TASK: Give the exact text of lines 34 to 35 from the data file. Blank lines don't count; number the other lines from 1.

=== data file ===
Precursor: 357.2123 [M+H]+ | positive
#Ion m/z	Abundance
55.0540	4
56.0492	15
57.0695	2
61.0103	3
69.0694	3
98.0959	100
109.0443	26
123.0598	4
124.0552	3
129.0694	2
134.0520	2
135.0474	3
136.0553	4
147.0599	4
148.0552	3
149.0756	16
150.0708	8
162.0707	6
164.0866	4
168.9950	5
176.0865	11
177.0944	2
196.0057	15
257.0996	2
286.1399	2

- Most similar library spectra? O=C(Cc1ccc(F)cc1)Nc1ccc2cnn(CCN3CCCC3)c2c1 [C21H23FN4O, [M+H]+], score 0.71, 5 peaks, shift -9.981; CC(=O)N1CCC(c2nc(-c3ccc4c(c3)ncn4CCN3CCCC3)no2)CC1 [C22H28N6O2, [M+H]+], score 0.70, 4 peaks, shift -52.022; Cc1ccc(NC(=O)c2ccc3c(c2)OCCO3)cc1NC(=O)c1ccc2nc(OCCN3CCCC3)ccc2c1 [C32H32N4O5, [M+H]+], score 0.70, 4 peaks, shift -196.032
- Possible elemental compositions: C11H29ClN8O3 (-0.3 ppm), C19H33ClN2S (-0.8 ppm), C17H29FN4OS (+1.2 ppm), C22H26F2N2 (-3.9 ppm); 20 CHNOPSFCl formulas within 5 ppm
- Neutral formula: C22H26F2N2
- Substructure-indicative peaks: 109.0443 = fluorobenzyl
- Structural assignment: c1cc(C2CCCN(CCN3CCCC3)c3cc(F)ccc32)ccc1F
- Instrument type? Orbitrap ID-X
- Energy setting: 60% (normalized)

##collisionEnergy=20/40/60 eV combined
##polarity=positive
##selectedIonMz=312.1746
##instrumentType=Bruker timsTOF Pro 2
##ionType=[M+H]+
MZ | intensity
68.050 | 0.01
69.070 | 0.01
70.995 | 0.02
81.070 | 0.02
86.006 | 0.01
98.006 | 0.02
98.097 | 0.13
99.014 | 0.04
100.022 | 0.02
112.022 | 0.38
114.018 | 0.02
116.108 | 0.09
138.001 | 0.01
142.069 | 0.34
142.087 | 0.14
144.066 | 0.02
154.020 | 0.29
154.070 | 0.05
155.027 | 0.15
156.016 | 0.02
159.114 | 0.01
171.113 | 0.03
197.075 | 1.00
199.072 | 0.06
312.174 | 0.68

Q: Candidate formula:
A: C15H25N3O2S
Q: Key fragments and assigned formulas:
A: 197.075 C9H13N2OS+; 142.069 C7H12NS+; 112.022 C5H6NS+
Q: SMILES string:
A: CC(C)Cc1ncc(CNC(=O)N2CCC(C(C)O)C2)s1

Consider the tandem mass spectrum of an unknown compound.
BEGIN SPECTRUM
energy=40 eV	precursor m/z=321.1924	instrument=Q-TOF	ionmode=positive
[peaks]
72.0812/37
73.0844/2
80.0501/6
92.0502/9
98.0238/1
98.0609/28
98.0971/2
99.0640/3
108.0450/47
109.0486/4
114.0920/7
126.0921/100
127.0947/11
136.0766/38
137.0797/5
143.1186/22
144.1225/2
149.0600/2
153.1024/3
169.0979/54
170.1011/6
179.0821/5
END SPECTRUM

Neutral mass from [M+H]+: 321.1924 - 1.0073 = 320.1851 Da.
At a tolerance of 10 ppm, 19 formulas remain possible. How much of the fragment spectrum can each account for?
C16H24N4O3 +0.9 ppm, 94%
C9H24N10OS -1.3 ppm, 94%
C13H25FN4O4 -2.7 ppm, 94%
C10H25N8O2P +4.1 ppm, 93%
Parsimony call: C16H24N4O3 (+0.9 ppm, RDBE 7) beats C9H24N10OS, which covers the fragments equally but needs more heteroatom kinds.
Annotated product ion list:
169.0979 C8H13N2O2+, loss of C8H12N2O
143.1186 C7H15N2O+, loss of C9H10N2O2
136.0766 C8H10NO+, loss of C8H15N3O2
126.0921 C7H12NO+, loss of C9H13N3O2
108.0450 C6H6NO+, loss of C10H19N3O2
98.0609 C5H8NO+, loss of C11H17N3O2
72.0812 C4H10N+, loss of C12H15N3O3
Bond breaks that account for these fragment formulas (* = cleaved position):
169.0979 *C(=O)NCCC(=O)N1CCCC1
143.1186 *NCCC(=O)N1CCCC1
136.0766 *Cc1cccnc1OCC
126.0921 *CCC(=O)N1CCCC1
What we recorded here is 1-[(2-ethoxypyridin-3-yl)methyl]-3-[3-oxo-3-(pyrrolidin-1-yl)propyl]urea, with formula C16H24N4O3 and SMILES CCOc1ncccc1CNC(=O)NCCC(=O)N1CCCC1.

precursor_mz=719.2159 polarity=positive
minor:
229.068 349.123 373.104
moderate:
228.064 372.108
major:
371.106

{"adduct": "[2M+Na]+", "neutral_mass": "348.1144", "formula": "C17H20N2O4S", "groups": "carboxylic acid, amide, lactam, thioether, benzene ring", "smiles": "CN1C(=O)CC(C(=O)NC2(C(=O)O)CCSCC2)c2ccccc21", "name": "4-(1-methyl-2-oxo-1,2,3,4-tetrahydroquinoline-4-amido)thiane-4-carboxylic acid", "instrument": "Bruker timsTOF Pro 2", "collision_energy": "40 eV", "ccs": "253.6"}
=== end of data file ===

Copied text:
- Energy setting: 60% (normalized)

##collisionEnergy=20/40/60 eV combined